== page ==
ANGEAC (Dangeac, Danjaique, Don Jacque), FRANÇOIS-GABRIEL D’, officer in the colonial regular troops and colonial administrator; b. 1708 at Plaisance (Placentia, Nfld), son of Gabriel d’Angeac and Marguerite Bertrand; d. 9 March 1782 at Soubise (dept of Charente-Maritime), France.
François-Gabriel d’Angeac entered the military at an early age, as had his father. He mounted his first guard at Port-Dauphin (Englishtown, N.S.) when he was only eight years old, but he had to wait until 1723 for a second ensigncy in his father’s company at Louisbourg, Île Royale (Cape Breton Island). His promotions followed the usual slow pattern of the colonial regulars, but from 1738 to 1741 and 1743 to 1745 he was stationed at Port-Dauphin as lieutenant and he sometimes served as commandant there.
Recalled to Louisbourg to help defend the fortress in 1745, d’Angeac went to France after the defeat. In 1746 he recruited troops in France for colonial companies. Promoted captain in 1747, he went with part of Île Royale’s garrison to Quebec and then returned to Louisbourg when it was reoccupied by France in 1749. As commandant of Port-Dauphin from 1751 to 1758, he supervised the reconstruction of that outpost and headed the detail that cleared Governor Jean-Louis de Raymond’s road from Port-Toulouse (St Peters, N.S.) to Louisbourg. D’Angeac was awarded the cross of Saint-Louis while on leave in France in 1754. In 1758 he was wounded in the chest during the second siege of Louisbourg.
Back in France in 1760, d’Angeac was chosen to command the troops sent to Canada as reinforcements because of his bravery, experience, and familiarity with the region. To avoid the British, the commander of the French fleet, François Chenard de La Giraudais, sought refuge in the mouth of the Restigouche River (N.B.) with three armed vessels. With only 200 men, d’Angeac constructed a battery and picquet at Pointe-à-la-Garde (Que.), as well as two batteries upstream, and on 8 July they inflicted some damage on British ships commanded by John Byron. D’Angeac remained with the frigate Machault until it was abandoned, and then led the French retreat into the woods.
During the succeeding months d’Angeac and his officers organized some 2,000 Acadians and Indians, bolstered French defences, and built ovens for the relief of the near-starving local populace. In August some of the sailors among his men took to privateering. After the capitulation of Montreal Major Robert Elliot* was sent to Restigouche to present Governor Rigaud de Vaudreuil’s order to surrender. D’Angeac defiantly detained the officer for two days before agreeing to terms. On 30 Oct. 1760 the troops surrendered. Upon his return to France later in the year he was awarded a gratuity of 900 livres for his valour.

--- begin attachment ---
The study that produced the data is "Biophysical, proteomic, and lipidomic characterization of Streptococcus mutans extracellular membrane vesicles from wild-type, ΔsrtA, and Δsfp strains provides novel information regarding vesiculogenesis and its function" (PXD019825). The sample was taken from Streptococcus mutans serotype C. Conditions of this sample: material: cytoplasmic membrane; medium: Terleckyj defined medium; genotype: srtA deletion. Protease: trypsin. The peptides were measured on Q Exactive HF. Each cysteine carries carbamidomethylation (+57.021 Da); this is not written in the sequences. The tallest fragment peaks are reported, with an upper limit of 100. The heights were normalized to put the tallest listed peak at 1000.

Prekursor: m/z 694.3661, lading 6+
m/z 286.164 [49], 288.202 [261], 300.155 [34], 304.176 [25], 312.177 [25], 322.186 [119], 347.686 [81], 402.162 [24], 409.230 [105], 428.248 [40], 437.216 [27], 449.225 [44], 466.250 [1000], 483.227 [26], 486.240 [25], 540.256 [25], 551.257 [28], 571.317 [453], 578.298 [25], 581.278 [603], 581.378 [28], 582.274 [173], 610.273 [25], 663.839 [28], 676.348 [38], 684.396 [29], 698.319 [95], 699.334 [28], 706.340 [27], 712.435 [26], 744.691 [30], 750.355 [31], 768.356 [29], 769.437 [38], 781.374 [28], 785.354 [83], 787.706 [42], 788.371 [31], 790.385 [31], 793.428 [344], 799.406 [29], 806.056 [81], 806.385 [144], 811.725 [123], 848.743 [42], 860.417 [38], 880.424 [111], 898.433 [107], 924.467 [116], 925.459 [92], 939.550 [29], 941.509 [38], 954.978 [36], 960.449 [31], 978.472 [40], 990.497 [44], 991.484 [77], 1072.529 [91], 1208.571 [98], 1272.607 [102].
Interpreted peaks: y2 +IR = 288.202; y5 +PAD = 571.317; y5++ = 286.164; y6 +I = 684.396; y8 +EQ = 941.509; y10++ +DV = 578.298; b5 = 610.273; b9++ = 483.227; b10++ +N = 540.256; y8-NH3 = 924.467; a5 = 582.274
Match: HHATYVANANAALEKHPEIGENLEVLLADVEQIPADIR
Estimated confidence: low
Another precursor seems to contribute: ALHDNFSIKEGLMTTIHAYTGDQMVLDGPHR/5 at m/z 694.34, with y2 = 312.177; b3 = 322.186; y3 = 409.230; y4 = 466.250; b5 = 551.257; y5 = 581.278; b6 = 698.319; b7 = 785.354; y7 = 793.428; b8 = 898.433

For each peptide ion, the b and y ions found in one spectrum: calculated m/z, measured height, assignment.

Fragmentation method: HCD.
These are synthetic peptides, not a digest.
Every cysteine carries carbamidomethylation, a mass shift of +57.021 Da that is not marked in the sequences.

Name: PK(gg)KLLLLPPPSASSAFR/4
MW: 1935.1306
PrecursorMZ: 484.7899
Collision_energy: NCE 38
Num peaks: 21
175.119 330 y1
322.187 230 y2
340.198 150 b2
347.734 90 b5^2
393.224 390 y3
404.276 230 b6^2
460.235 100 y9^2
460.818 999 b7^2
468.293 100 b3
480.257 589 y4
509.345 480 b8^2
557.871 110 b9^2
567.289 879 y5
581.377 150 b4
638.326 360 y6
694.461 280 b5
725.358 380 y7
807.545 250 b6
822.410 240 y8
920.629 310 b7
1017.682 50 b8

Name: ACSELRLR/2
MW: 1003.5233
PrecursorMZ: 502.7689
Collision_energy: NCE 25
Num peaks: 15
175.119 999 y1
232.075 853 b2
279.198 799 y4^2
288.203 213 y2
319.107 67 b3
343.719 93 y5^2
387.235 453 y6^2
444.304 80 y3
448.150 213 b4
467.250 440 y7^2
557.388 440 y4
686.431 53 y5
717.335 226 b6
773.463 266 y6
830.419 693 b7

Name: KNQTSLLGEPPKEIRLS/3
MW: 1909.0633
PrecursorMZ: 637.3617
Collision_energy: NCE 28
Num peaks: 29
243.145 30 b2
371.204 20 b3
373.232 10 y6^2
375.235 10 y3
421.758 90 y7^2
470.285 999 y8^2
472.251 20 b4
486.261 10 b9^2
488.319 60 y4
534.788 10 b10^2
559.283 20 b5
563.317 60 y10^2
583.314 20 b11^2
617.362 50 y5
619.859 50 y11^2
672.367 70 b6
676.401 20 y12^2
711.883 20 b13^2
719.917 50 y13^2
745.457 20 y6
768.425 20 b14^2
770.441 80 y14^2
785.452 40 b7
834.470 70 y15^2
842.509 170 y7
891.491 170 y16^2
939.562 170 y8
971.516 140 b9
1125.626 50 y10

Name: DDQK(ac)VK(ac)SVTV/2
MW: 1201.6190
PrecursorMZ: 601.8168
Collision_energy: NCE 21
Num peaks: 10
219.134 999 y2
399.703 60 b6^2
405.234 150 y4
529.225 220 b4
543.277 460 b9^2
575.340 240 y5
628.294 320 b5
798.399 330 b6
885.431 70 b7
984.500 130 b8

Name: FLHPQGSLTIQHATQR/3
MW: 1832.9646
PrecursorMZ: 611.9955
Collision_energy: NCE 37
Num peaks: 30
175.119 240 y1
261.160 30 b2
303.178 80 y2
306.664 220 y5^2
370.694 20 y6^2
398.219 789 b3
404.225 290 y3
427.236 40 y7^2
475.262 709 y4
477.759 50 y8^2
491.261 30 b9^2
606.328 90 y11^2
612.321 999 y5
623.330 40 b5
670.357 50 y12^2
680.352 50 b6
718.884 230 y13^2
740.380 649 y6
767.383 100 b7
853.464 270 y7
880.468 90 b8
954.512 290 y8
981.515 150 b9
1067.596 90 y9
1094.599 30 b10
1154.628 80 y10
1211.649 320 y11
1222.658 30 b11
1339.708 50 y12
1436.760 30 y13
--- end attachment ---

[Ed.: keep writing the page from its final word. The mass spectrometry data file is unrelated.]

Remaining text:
In further recognition of his military service and familiarity with the North Atlantic region, in 1763 d’Angeac was appointed governor of the new French colony of Saint-Pierre and Miquelon at a salary of 8,000 livres. These tiny, barren islands off the southern coast of Newfoundland had finally been secured by France in the treaty of Paris to replace Louisbourg as a base for the French sedentary fishery and as a refuge for the deep-sea fishing fleet. By the treaty France was permitted to construct buildings on the islands for the fishery only and to station no more than 50 soldiers there as a police force.
D’Angeac raised the men for his garrison at Rochefort and arrived at Saint-Pierre on 15 June 1763; however, Captain Charles Douglas delayed the transfer of territory until 4 July when James Cook had completed his survey of the islands. A few Canadians migrated to the new colony, but most prominent in its early commercial and administrative life were former residents of Île Royale, such as Antoine Morin, Alexandre-Réne Beaudéduit, Michel de Couagne, Philippe Leneuf de Beaubassin, Jean-Baptiste Dupleix Silvain, and Antoine Rodrigue. Some were key figures in establishing the sedentary fishery, and d’Angeac favoured them by granting fishing space although he thus incurred criticism from French ship captains. The number of French ships visiting Saint-Pierre and Miquelon to engage in the deep-sea fishery grew steadily, as did the catch exported to France and the West Indies.